A complete breakdown of the Domain Name System

Domain Name System – What is it?

The Domain Name System, or shortly DNS, is a decentralized system with a strictly established hierarchical composition for identifying devices and services on the Internet and private networks. It is one of the most important pieces of the Internet and serves for it to provide the best experience as it is nowadays.

Thanks to it, the queries for a specific domain name, such as example.com, are directed to all name servers on different levels. Each level gives a piece of information for the location of the domain name.

The Domain Name System assists with providing answers for domain name queries with the hosts’ IP address (IPv4 or IPv6).

In addition, it discovers services, validates them. It also can connect several domain names, points to server, redirects. Overall it makes our everyday use of the Internet a lot easier and simple.

The different required instructions are stored in text documents, also named DNS records. Your device, based on the query, is going to request one or several of these DNS records. 

The DNS query proceeds among several DNS servers until it reaches the Authoritative DNS server and receives an answer. 

DNS components

  • DNS record. The DNS records are short text files, and each of them serves a particular purpose. For instance, the A record links the domain name and IP address. There are lots of DNS record types.
  • DNS query. Every query seeks a particular DNS record. The query begins from a device and bounces from a DNS server to another. That continues till one of them is able to resolve it. 
  • DNS recursive server. This server is operating in the middle between the user and the rest of the servers. It contains a cache memory where it could keep DNS records for a particular amount of time. The recursive DNS server will store the data from the moment a DNS query is successfully resolved and moves through it till the DNS record expires (depending on the TTL value). This server seeks the DNS records if they are not available anymore. 
  • DNS authoritative server. This is the primary DNS server that holds the original zone file, and it is able to provide an authoritative answer.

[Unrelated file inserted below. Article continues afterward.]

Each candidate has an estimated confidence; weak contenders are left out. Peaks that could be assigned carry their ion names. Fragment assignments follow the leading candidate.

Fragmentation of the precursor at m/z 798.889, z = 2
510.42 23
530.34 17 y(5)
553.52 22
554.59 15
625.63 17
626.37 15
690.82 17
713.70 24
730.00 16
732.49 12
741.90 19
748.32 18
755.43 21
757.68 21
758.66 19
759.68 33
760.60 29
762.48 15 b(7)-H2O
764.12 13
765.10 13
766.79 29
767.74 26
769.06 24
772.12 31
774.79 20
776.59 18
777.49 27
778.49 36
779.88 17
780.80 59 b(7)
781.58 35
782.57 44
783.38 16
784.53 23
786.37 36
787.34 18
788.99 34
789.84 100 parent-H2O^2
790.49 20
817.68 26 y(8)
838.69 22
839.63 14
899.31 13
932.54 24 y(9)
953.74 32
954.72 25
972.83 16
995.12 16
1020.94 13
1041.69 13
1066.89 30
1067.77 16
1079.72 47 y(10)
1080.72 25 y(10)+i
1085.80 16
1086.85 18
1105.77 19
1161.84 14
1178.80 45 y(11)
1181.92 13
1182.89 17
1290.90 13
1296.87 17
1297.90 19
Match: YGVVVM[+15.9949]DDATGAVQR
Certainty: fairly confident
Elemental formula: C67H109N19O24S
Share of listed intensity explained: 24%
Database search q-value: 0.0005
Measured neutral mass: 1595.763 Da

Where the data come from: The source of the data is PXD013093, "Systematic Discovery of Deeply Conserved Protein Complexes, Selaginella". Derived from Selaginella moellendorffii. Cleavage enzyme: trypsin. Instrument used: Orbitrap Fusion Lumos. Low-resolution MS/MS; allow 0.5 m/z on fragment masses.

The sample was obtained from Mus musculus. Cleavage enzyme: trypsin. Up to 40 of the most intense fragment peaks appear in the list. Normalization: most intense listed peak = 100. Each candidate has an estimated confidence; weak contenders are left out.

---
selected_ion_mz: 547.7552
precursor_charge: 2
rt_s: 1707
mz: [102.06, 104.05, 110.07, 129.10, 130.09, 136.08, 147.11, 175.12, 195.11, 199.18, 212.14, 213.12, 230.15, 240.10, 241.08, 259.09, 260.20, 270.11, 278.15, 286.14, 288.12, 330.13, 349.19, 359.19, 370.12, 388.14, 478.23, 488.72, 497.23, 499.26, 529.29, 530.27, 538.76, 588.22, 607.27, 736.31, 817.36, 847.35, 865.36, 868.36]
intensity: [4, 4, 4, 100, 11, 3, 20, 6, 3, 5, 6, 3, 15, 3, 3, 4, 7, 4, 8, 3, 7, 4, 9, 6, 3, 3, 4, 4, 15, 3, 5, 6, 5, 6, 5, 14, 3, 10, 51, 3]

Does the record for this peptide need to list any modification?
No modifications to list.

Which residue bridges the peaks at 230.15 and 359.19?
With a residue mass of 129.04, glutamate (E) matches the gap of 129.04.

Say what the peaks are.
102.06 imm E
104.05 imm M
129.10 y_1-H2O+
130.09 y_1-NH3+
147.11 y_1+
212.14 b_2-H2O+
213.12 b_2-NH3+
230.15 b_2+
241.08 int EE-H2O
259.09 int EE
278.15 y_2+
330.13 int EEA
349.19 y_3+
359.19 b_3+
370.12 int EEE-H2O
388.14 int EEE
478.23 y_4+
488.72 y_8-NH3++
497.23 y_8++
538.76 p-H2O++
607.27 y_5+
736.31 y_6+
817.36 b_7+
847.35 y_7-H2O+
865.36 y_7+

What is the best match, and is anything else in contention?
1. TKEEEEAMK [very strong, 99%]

DNS query explained

  1. The user types in its browser the domain name, example.com.
  2. In case the user recently connected with the domain, the answer could still be in the cache memory. That way, the query will be solved. Yet, if it is not available in the cache, the query still needs an answer.
  3. The next step is the DNS recursive server of the Internet Service Provider (ISP). The chance is more significant to get the solution in the cache of the ISP. If it is there, the user will receive a response. 
  4. If it is not available there, the next stop is the root name server. It can give an answer only for the last extension of the domain name, the TLD. It gives information which is the name server for that specific TLD. In our case is the .com TLD server.
  5. The TLD (Top-Level-Domain) name server shows which is the authoritative name server for the domain.
  6. The authoritative DNS server, for example.com, replies with the A or AAAA record. It points where the website is hosted.
  7. Then the user will connect to example.com. All of the DNS records are going to be kept both on the recursive DNS servers and the user’s device cache memory. Yet, only for a precise amount of time established in the TTL of the DNS records. 

Related article: DNS resolution process described in detail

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